The difference is felt at the helm. A well tuned rig will make the boat come alive, a sloppy rig will feel and sail accordingly!

That will be the crew that miss will last orders!

John Williams, E.26, ‘Fiddler’s Green’

I have always used the Yachting Monthly publication, ‘Sailpower’ as my guide for setting up my rig and general sail trim etc. It may still be available from them, was £2.50, well worth it.




Rig it Right!

Reprinted from 1983

In the last Year or so I have seen 4 Eventides that have got it wrong and dreadfully so. Before we hear boat buyers saying ‘Don’t buy an Eventide, they lose their masts’, lets quickly get it right. First you must decide how you want to rig the boat. There are two distinct ways and they must remain separate

1) Masthead Sloop rig Only one forestay going usually from masthead to stem. One headsail, nowadays normally on a roller reefing spar. You can still have a bowsprit with this rig, it looks slightly odd and you are really relying on that bowsprit, for if that fails, there is no inner forestay to hold the mast, just a pair of shrouds that do come forward of the mast.

2) Cutter rig. Two forestays one from masthead normally to outboard end of bowsprit (but could be to stemhead) and a second forestay from a point about 3/4 up the mast to stem if bowsprit is fitted or could be either to stem or just inboard of the stem. It makes tacking easier if they are parallel and about 3' apart (with a 3' 6" bowsprit).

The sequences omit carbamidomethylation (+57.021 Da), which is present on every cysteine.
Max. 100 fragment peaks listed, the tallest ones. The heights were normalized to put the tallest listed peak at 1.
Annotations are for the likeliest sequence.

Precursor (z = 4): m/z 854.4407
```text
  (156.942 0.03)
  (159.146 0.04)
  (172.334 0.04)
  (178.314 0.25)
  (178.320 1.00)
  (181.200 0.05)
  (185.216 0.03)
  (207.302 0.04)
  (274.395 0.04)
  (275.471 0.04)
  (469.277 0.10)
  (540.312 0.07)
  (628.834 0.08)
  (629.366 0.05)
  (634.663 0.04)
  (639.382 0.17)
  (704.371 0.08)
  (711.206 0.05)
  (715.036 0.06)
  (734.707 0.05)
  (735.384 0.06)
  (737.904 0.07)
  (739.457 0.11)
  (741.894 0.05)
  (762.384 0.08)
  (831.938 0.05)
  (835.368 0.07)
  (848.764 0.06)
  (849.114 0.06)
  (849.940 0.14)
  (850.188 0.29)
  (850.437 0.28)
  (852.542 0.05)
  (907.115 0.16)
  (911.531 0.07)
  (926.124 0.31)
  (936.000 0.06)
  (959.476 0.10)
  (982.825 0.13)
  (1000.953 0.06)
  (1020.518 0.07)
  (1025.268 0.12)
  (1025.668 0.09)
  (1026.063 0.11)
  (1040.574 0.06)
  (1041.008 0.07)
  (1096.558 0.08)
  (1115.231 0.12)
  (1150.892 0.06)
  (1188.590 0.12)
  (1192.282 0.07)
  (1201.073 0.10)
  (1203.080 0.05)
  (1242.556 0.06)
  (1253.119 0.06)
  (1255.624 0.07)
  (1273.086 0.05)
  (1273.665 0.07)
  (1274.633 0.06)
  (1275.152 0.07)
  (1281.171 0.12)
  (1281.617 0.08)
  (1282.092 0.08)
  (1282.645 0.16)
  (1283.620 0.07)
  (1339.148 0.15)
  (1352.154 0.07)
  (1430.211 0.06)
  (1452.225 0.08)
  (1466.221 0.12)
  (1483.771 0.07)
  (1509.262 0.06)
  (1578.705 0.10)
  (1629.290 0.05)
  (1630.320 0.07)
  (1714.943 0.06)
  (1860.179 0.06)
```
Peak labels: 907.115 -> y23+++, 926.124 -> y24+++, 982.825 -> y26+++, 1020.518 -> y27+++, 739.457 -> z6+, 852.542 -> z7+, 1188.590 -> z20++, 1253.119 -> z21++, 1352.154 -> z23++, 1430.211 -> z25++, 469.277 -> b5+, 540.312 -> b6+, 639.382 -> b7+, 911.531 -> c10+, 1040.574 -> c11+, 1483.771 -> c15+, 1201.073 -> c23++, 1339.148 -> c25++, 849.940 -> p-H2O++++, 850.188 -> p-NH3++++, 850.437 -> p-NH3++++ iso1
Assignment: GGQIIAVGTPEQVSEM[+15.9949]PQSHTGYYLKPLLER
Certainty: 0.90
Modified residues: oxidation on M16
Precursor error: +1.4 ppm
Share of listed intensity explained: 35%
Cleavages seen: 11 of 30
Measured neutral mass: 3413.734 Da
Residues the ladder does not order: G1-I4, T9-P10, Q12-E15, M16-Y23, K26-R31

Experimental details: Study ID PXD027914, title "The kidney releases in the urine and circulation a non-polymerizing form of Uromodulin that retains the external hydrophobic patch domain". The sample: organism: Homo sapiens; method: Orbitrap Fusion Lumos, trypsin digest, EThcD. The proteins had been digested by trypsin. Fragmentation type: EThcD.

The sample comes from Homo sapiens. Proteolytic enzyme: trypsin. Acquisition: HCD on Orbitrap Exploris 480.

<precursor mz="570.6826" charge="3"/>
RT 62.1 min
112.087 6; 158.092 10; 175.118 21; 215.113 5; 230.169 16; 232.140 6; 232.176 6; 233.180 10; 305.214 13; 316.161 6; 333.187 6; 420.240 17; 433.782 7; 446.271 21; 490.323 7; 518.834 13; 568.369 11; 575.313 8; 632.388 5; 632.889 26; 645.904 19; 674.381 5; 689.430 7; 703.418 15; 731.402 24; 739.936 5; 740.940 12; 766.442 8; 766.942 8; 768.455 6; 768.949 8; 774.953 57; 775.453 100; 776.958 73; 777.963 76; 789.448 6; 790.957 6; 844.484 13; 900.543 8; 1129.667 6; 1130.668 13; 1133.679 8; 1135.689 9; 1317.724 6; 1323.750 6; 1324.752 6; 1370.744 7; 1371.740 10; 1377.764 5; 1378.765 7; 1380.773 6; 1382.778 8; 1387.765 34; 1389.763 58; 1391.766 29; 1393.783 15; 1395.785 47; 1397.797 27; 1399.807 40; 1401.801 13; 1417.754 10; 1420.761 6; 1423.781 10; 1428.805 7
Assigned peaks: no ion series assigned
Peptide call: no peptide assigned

Those are the main differences that one normally decides on, one or two forestays. However, it does not stop there and here comes the stumbling blocks that most of the boats I saw have fallen by.

Rig No.1. Masthead Sloop. There must be THREE shroud chain plates on either side. One pair is forward of the mast position; one in line with the mast and one pair equidistant aft. There has to be a pair of shrouds forward as well as aft from beneath the spreaders, otherwise the mast will have a nasty bend aft in the middle. Quite the reverse of what one should have! Of course you can have single or twin backstays or even split backstay, though this seems like asking for trouble with all those extra joins, just out of reach!

Rig No.2. Cutter. There are again three sets of shroud plates, but here the topmast shrouds that come over the spreaders (as in masthead rig) should end at the deck in line with the mast. The other two pairs of plates come aft of these. The second set of shrouds should come aft from the spreaders, the last pair from a mast band fitting at the same height as the lower forestay. These are to counter the pull of the inner forestay.


Some people may feel that as long as the mast is up there and stays upright while at rest, then all is OK. Rest assured it is not those who doubt me, please send to Yachting Monthly for a reprint of Bunty Kings splendid series of articles about "Sailpower".

If anyone IS in doubt about their own boat and would like some advice then please do not hesitate to contact me.

John Williams